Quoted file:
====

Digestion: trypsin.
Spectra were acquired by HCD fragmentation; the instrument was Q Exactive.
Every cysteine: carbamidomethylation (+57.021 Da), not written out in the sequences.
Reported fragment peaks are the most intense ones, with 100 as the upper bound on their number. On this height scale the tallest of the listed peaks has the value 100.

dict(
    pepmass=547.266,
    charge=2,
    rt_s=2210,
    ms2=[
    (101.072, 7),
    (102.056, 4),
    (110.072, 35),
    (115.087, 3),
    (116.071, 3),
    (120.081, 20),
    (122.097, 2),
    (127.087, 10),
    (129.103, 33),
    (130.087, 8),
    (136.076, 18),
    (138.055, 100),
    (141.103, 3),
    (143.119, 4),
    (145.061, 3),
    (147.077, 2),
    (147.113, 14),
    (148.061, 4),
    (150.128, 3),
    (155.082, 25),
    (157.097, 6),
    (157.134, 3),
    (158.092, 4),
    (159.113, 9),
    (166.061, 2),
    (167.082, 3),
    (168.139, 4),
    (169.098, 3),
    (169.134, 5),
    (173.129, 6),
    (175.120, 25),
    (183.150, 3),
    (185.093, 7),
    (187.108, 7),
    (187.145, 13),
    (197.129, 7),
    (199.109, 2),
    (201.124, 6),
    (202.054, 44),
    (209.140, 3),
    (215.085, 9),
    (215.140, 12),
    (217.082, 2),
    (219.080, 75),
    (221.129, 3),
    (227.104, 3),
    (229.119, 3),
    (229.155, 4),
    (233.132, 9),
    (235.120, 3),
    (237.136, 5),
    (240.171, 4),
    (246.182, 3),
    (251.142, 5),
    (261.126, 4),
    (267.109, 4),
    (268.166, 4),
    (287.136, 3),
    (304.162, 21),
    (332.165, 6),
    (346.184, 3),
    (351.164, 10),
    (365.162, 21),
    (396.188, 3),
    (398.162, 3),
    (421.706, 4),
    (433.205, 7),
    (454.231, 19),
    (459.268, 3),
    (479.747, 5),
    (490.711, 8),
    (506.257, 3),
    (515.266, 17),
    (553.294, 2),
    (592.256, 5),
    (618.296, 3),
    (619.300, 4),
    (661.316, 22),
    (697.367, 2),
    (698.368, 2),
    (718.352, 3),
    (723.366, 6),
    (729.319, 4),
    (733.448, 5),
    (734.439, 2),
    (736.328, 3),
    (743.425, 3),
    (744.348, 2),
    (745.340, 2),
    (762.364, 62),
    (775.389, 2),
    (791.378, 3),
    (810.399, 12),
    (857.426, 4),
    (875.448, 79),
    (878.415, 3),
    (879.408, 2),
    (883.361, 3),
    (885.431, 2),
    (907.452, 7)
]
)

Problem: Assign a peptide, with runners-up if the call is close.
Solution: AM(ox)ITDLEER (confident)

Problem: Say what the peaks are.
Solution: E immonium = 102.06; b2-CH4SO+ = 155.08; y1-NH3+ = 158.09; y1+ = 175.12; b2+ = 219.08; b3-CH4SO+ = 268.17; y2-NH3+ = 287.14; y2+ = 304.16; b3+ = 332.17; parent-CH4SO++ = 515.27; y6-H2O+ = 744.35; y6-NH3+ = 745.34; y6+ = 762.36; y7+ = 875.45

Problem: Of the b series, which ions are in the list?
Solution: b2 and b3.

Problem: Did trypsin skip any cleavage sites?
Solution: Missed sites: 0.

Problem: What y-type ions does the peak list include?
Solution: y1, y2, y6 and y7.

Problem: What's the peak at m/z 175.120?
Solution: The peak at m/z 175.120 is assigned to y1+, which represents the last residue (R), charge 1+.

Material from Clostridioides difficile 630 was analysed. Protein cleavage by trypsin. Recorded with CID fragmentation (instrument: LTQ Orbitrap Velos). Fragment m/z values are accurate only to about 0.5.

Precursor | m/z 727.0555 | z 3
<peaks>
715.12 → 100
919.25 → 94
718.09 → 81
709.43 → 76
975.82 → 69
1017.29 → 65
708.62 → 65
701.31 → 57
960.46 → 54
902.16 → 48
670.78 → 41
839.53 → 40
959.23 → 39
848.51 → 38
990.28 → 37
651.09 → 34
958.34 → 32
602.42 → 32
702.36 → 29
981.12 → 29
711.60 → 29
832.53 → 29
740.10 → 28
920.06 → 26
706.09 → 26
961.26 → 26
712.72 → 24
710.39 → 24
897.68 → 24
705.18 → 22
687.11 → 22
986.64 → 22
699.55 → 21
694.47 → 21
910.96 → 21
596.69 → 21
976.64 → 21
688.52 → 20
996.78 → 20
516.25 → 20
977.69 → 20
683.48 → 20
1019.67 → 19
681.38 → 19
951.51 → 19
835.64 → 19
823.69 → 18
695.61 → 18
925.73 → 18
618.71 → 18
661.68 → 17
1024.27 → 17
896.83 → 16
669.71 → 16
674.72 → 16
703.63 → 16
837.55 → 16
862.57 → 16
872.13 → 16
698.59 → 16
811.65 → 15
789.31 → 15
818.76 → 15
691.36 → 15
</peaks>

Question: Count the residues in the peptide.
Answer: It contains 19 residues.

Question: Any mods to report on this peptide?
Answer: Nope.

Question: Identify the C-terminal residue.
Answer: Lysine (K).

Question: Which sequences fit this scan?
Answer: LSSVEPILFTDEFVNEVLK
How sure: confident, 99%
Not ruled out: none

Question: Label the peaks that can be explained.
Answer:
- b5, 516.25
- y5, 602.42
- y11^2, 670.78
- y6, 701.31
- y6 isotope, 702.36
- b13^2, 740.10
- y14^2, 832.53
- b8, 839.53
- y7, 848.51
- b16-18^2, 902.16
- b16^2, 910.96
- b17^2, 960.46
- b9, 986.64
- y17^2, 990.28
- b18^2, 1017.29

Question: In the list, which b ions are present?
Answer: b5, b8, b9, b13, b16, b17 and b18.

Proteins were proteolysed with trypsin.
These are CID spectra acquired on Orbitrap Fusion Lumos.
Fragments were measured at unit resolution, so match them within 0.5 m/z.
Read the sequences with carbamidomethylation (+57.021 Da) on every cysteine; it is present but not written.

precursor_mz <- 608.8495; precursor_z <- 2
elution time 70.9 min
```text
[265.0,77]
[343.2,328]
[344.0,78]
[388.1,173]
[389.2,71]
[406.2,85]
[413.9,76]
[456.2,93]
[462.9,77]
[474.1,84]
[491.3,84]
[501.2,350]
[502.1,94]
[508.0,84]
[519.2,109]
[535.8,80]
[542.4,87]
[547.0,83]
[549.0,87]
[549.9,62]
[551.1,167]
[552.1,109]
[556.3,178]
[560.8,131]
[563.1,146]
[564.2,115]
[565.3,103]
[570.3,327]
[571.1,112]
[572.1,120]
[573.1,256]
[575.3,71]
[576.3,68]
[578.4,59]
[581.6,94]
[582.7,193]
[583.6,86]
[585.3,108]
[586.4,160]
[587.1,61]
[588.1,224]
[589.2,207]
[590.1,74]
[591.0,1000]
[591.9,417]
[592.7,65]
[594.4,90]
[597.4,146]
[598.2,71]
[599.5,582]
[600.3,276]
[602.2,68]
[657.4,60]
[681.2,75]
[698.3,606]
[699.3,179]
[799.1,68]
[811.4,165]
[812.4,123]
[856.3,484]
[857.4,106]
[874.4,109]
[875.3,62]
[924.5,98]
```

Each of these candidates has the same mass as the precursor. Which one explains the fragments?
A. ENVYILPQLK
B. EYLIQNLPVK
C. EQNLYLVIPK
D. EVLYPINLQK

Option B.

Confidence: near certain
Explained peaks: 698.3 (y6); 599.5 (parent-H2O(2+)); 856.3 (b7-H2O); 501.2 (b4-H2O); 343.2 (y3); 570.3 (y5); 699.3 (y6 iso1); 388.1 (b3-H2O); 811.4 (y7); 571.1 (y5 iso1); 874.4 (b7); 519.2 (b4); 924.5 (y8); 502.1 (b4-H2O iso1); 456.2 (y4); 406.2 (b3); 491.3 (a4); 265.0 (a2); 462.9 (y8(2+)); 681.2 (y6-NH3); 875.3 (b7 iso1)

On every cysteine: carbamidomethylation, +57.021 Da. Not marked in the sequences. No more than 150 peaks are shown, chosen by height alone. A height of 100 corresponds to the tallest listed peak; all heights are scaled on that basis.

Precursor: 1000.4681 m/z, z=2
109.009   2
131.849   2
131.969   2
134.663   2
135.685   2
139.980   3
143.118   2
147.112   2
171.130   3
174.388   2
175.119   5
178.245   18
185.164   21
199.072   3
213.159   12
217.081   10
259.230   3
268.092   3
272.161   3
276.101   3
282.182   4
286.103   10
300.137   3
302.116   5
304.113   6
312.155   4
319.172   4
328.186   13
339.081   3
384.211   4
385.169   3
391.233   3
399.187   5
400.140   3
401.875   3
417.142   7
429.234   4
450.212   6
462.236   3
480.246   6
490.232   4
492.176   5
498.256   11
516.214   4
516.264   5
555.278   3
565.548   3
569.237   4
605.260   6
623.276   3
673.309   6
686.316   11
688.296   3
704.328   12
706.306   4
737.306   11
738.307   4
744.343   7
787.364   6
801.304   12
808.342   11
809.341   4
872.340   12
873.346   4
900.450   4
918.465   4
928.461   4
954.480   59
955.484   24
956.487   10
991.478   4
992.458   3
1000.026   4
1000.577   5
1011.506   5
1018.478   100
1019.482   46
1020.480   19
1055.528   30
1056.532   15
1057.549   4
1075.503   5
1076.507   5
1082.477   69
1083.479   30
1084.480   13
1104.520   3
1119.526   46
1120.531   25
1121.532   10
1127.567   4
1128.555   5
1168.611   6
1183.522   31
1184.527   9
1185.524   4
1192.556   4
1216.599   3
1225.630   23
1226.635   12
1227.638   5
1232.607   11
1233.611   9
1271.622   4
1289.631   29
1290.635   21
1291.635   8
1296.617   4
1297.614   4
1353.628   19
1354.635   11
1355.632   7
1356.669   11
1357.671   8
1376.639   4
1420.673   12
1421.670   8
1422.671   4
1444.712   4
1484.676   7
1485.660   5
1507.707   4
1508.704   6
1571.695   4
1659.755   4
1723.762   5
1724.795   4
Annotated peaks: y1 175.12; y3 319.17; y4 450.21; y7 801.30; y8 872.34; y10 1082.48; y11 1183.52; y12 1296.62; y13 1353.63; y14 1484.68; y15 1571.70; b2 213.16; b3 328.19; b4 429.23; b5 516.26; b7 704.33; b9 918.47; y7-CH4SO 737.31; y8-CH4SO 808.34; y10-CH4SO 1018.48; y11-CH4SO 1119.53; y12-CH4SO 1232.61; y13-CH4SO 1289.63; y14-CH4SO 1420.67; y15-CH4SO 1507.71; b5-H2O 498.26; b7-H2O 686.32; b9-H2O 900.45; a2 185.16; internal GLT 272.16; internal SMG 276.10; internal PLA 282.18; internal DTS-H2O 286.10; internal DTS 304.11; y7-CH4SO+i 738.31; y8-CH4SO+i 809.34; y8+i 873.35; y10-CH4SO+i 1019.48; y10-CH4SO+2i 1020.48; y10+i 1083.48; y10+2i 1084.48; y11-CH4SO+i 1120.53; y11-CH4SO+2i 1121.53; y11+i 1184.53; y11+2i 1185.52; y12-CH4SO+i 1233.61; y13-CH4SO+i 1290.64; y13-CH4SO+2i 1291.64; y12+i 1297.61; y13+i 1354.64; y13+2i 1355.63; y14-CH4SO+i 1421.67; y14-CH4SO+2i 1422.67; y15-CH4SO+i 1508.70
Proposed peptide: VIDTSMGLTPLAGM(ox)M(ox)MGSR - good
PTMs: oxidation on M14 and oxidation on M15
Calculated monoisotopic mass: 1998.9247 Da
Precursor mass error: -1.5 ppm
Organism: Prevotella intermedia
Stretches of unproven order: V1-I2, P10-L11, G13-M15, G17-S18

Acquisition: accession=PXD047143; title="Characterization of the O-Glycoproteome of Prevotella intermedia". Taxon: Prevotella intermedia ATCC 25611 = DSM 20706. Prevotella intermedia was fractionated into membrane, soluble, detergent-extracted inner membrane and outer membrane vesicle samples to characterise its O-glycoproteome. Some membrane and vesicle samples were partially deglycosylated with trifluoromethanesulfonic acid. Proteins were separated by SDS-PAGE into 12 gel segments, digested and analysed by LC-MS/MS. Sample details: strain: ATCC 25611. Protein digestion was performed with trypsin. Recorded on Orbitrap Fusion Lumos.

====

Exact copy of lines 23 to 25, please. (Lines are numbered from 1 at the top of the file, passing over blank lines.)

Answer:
    (143.119, 4),
    (145.061, 3),
    (147.077, 2),